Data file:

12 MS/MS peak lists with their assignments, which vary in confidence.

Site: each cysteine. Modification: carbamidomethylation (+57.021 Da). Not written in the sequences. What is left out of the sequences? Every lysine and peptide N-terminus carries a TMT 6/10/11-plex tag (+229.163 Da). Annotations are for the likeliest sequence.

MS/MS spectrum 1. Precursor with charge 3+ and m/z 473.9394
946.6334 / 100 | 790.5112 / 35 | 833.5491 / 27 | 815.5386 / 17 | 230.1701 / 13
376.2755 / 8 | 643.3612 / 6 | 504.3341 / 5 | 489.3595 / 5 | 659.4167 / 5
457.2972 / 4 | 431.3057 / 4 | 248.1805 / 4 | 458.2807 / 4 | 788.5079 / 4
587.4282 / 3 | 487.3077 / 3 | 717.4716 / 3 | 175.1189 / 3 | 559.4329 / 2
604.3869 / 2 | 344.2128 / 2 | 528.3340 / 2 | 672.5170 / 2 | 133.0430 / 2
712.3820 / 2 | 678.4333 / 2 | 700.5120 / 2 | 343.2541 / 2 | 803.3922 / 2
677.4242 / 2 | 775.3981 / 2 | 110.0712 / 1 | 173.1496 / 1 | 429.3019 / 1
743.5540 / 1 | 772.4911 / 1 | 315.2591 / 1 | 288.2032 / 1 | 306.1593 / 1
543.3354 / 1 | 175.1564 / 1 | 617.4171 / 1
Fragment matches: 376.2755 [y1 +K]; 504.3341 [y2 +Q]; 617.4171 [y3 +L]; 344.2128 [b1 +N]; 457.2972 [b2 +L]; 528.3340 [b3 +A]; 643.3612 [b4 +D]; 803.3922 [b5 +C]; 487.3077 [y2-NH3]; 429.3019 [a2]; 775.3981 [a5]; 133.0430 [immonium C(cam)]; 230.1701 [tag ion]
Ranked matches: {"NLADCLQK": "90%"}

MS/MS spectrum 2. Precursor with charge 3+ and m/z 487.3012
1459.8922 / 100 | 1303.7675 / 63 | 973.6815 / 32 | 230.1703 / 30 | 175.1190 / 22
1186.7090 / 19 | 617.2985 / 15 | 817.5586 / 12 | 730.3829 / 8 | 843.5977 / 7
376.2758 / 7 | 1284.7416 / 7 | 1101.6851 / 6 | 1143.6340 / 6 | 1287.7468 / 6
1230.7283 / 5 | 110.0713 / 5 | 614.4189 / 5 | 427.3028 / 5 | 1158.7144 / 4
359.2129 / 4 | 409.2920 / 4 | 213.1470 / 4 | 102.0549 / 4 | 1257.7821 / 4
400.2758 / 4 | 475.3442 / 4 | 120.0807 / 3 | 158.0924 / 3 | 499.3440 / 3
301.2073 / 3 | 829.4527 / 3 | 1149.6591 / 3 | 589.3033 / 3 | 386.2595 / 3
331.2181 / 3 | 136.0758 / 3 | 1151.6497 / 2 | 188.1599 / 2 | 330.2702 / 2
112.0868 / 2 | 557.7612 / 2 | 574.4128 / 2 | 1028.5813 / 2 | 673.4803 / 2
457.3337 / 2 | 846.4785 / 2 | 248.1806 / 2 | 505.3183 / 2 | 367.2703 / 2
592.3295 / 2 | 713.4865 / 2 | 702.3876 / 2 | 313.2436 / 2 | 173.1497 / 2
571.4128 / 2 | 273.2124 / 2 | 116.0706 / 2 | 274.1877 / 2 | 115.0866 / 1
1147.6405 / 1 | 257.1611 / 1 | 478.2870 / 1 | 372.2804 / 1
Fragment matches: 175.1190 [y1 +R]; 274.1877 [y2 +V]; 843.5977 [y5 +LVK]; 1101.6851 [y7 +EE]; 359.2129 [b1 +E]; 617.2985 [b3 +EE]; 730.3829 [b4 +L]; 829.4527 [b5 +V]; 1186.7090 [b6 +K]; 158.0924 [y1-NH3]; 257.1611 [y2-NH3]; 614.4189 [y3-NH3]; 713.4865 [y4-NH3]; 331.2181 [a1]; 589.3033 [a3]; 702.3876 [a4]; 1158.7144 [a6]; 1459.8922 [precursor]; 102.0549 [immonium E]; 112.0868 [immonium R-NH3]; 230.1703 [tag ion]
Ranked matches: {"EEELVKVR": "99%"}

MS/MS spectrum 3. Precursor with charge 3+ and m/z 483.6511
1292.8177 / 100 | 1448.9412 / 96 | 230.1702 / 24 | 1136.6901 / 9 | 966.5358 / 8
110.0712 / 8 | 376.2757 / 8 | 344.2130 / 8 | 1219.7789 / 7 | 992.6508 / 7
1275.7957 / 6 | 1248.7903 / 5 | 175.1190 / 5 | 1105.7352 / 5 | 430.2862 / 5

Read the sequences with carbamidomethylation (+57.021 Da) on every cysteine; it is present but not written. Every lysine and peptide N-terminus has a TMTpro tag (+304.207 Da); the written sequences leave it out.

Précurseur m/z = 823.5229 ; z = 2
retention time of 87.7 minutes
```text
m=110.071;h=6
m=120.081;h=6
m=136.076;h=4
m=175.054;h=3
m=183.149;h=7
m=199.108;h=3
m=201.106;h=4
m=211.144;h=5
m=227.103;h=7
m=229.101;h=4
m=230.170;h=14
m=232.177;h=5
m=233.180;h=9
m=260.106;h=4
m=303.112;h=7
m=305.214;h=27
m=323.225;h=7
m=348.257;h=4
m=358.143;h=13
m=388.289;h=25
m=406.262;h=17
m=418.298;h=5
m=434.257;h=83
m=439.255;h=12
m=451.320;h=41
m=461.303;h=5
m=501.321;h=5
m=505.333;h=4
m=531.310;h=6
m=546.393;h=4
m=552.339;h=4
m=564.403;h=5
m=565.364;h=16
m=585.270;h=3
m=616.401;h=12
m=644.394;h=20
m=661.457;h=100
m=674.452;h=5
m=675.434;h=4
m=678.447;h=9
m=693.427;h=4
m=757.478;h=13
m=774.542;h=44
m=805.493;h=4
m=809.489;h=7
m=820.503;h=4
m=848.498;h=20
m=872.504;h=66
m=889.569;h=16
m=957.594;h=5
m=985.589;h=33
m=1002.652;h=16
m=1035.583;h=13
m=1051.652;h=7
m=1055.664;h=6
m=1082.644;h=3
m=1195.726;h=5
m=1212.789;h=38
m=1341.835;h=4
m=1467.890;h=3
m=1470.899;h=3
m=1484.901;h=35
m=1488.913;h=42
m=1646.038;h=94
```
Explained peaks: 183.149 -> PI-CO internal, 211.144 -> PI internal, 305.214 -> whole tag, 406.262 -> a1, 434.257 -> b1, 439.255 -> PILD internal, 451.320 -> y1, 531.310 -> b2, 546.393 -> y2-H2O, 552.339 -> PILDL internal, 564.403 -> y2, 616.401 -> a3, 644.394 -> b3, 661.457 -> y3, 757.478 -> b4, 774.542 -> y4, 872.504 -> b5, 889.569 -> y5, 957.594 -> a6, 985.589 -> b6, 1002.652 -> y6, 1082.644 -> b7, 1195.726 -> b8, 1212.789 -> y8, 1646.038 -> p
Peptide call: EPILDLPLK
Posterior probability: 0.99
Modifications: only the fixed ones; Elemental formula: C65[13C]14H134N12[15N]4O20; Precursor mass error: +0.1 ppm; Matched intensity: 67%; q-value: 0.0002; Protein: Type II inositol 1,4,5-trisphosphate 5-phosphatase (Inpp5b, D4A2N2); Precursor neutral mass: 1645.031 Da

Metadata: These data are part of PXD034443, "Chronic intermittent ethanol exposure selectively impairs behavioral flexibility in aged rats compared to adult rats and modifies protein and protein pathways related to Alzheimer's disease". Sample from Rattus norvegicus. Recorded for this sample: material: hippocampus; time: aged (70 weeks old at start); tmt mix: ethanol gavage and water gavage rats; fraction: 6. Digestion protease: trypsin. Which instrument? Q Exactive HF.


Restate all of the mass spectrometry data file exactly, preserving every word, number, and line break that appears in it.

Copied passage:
12 MS/MS peak lists with their assignments, which vary in confidence.

Site: each cysteine. Modification: carbamidomethylation (+57.021 Da). Not written in the sequences. What is left out of the sequences? Every lysine and peptide N-terminus carries a TMT 6/10/11-plex tag (+229.163 Da). Annotations are for the likeliest sequence.

MS/MS spectrum 1. Precursor with charge 3+ and m/z 473.9394
946.6334 / 100 | 790.5112 / 35 | 833.5491 / 27 | 815.5386 / 17 | 230.1701 / 13
376.2755 / 8 | 643.3612 / 6 | 504.3341 / 5 | 489.3595 / 5 | 659.4167 / 5
457.2972 / 4 | 431.3057 / 4 | 248.1805 / 4 | 458.2807 / 4 | 788.5079 / 4
587.4282 / 3 | 487.3077 / 3 | 717.4716 / 3 | 175.1189 / 3 | 559.4329 / 2
604.3869 / 2 | 344.2128 / 2 | 528.3340 / 2 | 672.5170 / 2 | 133.0430 / 2
712.3820 / 2 | 678.4333 / 2 | 700.5120 / 2 | 343.2541 / 2 | 803.3922 / 2
677.4242 / 2 | 775.3981 / 2 | 110.0712 / 1 | 173.1496 / 1 | 429.3019 / 1
743.5540 / 1 | 772.4911 / 1 | 315.2591 / 1 | 288.2032 / 1 | 306.1593 / 1
543.3354 / 1 | 175.1564 / 1 | 617.4171 / 1
Fragment matches: 376.2755 [y1 +K]; 504.3341 [y2 +Q]; 617.4171 [y3 +L]; 344.2128 [b1 +N]; 457.2972 [b2 +L]; 528.3340 [b3 +A]; 643.3612 [b4 +D]; 803.3922 [b5 +C]; 487.3077 [y2-NH3]; 429.3019 [a2]; 775.3981 [a5]; 133.0430 [immonium C(cam)]; 230.1701 [tag ion]
Ranked matches: {"NLADCLQK": "90%"}

MS/MS spectrum 2. Precursor with charge 3+ and m/z 487.3012
1459.8922 / 100 | 1303.7675 / 63 | 973.6815 / 32 | 230.1703 / 30 | 175.1190 / 22
1186.7090 / 19 | 617.2985 / 15 | 817.5586 / 12 | 730.3829 / 8 | 843.5977 / 7
376.2758 / 7 | 1284.7416 / 7 | 1101.6851 / 6 | 1143.6340 / 6 | 1287.7468 / 6
1230.7283 / 5 | 110.0713 / 5 | 614.4189 / 5 | 427.3028 / 5 | 1158.7144 / 4
359.2129 / 4 | 409.2920 / 4 | 213.1470 / 4 | 102.0549 / 4 | 1257.7821 / 4
400.2758 / 4 | 475.3442 / 4 | 120.0807 / 3 | 158.0924 / 3 | 499.3440 / 3
301.2073 / 3 | 829.4527 / 3 | 1149.6591 / 3 | 589.3033 / 3 | 386.2595 / 3
331.2181 / 3 | 136.0758 / 3 | 1151.6497 / 2 | 188.1599 / 2 | 330.2702 / 2
112.0868 / 2 | 557.7612 / 2 | 574.4128 / 2 | 1028.5813 / 2 | 673.4803 / 2
457.3337 / 2 | 846.4785 / 2 | 248.1806 / 2 | 505.3183 / 2 | 367.2703 / 2
592.3295 / 2 | 713.4865 / 2 | 702.3876 / 2 | 313.2436 / 2 | 173.1497 / 2
571.4128 / 2 | 273.2124 / 2 | 116.0706 / 2 | 274.1877 / 2 | 115.0866 / 1
1147.6405 / 1 | 257.1611 / 1 | 478.2870 / 1 | 372.2804 / 1
Fragment matches: 175.1190 [y1 +R]; 274.1877 [y2 +V]; 843.5977 [y5 +LVK]; 1101.6851 [y7 +EE]; 359.2129 [b1 +E]; 617.2985 [b3 +EE]; 730.3829 [b4 +L]; 829.4527 [b5 +V]; 1186.7090 [b6 +K]; 158.0924 [y1-NH3]; 257.1611 [y2-NH3]; 614.4189 [y3-NH3]; 713.4865 [y4-NH3]; 331.2181 [a1]; 589.3033 [a3]; 702.3876 [a4]; 1158.7144 [a6]; 1459.8922 [precursor]; 102.0549 [immonium E]; 112.0868 [immonium R-NH3]; 230.1703 [tag ion]
Ranked matches: {"EEELVKVR": "99%"}

MS/MS spectrum 3. Precursor with charge 3+ and m/z 483.6511
1292.8177 / 100 | 1448.9412 / 96 | 230.1702 / 24 | 1136.6901 / 9 | 966.5358 / 8
110.0712 / 8 | 376.2757 / 8 | 344.2130 / 8 | 1219.7789 / 7 | 992.6508 / 7
1275.7957 / 6 | 1248.7903 / 5 | 175.1190 / 5 | 1105.7352 / 5 | 430.2862 / 5

Read the sequences with carbamidomethylation (+57.021 Da) on every cysteine; it is present but not written. Every lysine and peptide N-terminus has a TMTpro tag (+304.207 Da); the written sequences leave it out.

Précurseur m/z = 823.5229 ; z = 2
retention time of 87.7 minutes
```text
m=110.071;h=6
m=120.081;h=6
m=136.076;h=4
m=175.054;h=3
m=183.149;h=7
m=199.108;h=3
m=201.106;h=4
m=211.144;h=5
m=227.103;h=7
m=229.101;h=4
m=230.170;h=14
m=232.177;h=5
m=233.180;h=9
m=260.106;h=4
m=303.112;h=7
m=305.214;h=27
m=323.225;h=7
m=348.257;h=4
m=358.143;h=13
m=388.289;h=25
m=406.262;h=17
m=418.298;h=5
m=434.257;h=83
m=439.255;h=12
m=451.320;h=41
m=461.303;h=5
m=501.321;h=5
m=505.333;h=4
m=531.310;h=6
m=546.393;h=4
m=552.339;h=4
m=564.403;h=5
m=565.364;h=16
m=585.270;h=3
m=616.401;h=12
m=644.394;h=20
m=661.457;h=100
m=674.452;h=5
m=675.434;h=4
m=678.447;h=9
m=693.427;h=4
m=757.478;h=13
m=774.542;h=44
m=805.493;h=4
m=809.489;h=7
m=820.503;h=4
m=848.498;h=20
m=872.504;h=66
m=889.569;h=16
m=957.594;h=5
m=985.589;h=33
m=1002.652;h=16
m=1035.583;h=13
m=1051.652;h=7
m=1055.664;h=6
m=1082.644;h=3
m=1195.726;h=5
m=1212.789;h=38
m=1341.835;h=4
m=1467.890;h=3
m=1470.899;h=3
m=1484.901;h=35
m=1488.913;h=42
m=1646.038;h=94
```
Explained peaks: 183.149 -> PI-CO internal, 211.144 -> PI internal, 305.214 -> whole tag, 406.262 -> a1, 434.257 -> b1, 439.255 -> PILD internal, 451.320 -> y1, 531.310 -> b2, 546.393 -> y2-H2O, 552.339 -> PILDL internal, 564.403 -> y2, 616.401 -> a3, 644.394 -> b3, 661.457 -> y3, 757.478 -> b4, 774.542 -> y4, 872.504 -> b5, 889.569 -> y5, 957.594 -> a6, 985.589 -> b6, 1002.652 -> y6, 1082.644 -> b7, 1195.726 -> b8, 1212.789 -> y8, 1646.038 -> p
Peptide call: EPILDLPLK
Posterior probability: 0.99
Modifications: only the fixed ones; Elemental formula: C65[13C]14H134N12[15N]4O20; Precursor mass error: +0.1 ppm; Matched intensity: 67%; q-value: 0.0002; Protein: Type II inositol 1,4,5-trisphosphate 5-phosphatase (Inpp5b, D4A2N2); Precursor neutral mass: 1645.031 Da

Metadata: These data are part of PXD034443, "Chronic intermittent ethanol exposure selectively impairs behavioral flexibility in aged rats compared to adult rats and modifies protein and protein pathways related to Alzheimer's disease". Sample from Rattus norvegicus. Recorded for this sample: material: hippocampus; time: aged (70 weeks old at start); tmt mix: ethanol gavage and water gavage rats; fraction: 6. Digestion protease: trypsin. Which instrument? Q Exactive HF.